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A legal challenge that could have stalled the Welsh Assembly's ambitious wind farms policy - designed to transform ...
A legal challenge that could have stalled the Welsh Assembly's ambitious wind farms policy - designed to transform the generation of renewable energy over the next four years - ended in failure in London's High Court today.

The Assembly came under fire under alongside the Forestry Commission over its tendering process aimed at discovering the 'most economically advantageous' developers of wind farms at seven locations throughout Wales.

The plan is to lease the Assembly-owned sites for 25 years in a scheme set to yield around£50m in rent, and to generate 800 megawatts of renewable energy by 2010.

But the preliminary tendering process triggered a fierce challenge from aggrieved wind farm company, Gamesa Energy UK Ltd, which alleged fundamental 'irrationality and unfairness' in the initial selection process.

Gamesa was not even chosen to progress beyond the preliminary 'pre-qualification' stage, in which 32 bidders participated through a series of questionnaires, with just 10 companies later earmarked to take part in the full tendering process.

Gamesa's lawyers claimed the marking and composition of the questionnaire were flawed, since those behind it failed to make clear precisely what information was required, and the fact that no marks would be given for uncompleted wind farm projects.

Gamesa UK - owned by a Spanish company - mounted its legal challenge earlier this week, but Mr Justice Gibbs today rejected its case, also ordering it to bear the legal costs of the hearing.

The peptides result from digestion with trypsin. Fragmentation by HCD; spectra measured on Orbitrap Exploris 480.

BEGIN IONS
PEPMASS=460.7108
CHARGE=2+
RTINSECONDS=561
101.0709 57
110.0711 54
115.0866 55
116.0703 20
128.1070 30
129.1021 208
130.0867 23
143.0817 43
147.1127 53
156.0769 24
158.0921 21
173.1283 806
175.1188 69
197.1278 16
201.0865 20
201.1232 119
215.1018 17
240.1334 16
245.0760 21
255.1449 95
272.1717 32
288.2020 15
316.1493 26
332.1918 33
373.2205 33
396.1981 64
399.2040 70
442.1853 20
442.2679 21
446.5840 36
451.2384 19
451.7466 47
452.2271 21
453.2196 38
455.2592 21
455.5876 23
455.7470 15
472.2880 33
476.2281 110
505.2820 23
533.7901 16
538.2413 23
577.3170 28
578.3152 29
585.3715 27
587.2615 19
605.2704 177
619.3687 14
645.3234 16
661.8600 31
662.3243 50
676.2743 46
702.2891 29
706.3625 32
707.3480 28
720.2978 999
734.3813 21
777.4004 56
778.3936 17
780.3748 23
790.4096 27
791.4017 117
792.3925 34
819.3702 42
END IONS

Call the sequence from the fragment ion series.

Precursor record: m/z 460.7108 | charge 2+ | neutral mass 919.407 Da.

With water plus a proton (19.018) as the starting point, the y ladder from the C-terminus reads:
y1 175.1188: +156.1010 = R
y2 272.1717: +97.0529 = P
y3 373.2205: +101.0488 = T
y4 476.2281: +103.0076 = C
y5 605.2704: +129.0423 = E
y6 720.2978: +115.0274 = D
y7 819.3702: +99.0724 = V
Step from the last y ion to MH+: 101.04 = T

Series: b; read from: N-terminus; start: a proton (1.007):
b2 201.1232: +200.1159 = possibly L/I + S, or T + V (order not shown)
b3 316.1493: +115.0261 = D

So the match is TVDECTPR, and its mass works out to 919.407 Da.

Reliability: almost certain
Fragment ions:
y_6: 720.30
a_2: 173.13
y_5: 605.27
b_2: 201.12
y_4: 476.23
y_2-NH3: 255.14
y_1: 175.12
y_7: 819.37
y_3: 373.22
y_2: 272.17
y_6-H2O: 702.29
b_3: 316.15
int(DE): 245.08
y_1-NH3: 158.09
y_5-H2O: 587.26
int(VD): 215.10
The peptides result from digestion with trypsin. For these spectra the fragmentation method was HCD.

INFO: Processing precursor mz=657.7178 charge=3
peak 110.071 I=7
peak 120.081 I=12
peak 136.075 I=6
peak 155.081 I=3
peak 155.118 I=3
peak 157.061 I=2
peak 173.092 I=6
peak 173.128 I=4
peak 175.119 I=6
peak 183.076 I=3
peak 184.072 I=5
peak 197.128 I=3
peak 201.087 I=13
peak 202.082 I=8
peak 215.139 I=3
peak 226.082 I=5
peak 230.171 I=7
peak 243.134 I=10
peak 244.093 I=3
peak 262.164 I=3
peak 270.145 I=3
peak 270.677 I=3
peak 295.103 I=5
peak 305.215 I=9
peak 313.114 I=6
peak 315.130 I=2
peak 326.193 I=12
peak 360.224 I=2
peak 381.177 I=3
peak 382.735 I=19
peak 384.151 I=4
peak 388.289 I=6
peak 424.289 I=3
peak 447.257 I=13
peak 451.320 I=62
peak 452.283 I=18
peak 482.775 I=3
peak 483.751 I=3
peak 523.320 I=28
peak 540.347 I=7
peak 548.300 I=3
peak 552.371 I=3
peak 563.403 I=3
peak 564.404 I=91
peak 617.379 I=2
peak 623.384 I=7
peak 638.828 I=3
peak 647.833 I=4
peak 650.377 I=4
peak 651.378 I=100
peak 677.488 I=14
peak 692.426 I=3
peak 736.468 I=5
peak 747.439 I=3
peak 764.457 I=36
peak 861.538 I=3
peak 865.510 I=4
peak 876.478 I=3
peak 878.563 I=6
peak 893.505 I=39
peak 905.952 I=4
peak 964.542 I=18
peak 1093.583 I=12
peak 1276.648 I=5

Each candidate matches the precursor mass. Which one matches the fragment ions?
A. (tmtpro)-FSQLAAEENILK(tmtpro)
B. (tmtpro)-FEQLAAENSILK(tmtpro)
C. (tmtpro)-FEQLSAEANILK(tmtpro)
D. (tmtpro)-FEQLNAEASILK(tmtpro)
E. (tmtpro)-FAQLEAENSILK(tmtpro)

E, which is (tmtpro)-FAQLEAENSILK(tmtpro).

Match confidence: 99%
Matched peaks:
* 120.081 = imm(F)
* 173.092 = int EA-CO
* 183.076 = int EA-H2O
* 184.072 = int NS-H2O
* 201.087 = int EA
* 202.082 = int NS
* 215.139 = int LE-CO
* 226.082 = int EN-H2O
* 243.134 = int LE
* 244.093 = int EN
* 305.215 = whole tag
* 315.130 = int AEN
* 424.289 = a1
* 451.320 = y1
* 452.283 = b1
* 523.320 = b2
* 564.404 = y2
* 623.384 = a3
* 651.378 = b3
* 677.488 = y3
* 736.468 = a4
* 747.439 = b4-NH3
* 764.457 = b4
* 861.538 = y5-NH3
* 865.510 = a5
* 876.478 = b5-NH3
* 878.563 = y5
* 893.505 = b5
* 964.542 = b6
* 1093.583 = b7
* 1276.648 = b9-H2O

The company's legal action was designed to restore it to the tendering process, either into the current stage of tendering, or to the 'marking' phase of the pre-qualification stage.

The first scenario could have resulted in a two-month delay in the tendering exercise, so jeopardising the 2010 'renewable energy' target deadline; the second scenario could have meant a five-month delay.

Mr Justice Gibbs said the company claimed the Assembly had failed to spell out the 'reality of the assessment', thereby unintentionally misleading Gamesa, which never fully understood the criteria in play.

But there were 32 bidders involved in the initial stage, he observed, who had all been given the same advice and information about the assessment.

Gamesa's challenge boiled down to a criticism of the 'nuts and bolts' of the assessment, he said, adding that there were no far-reaching 'public law' elements involved.

This made judicial review the wrong arena for the case, said the judge, ruling: 'I find there are no sufficient public law aspects to the challenge to make it amenable to judicial review'.

He understood that Gamesa felt genuinely 'aggrieved', since it viewed itself as the best candidate for the project, but Mr Justice Gibbs concluded that ''no sufficient public law considerations are engaged'.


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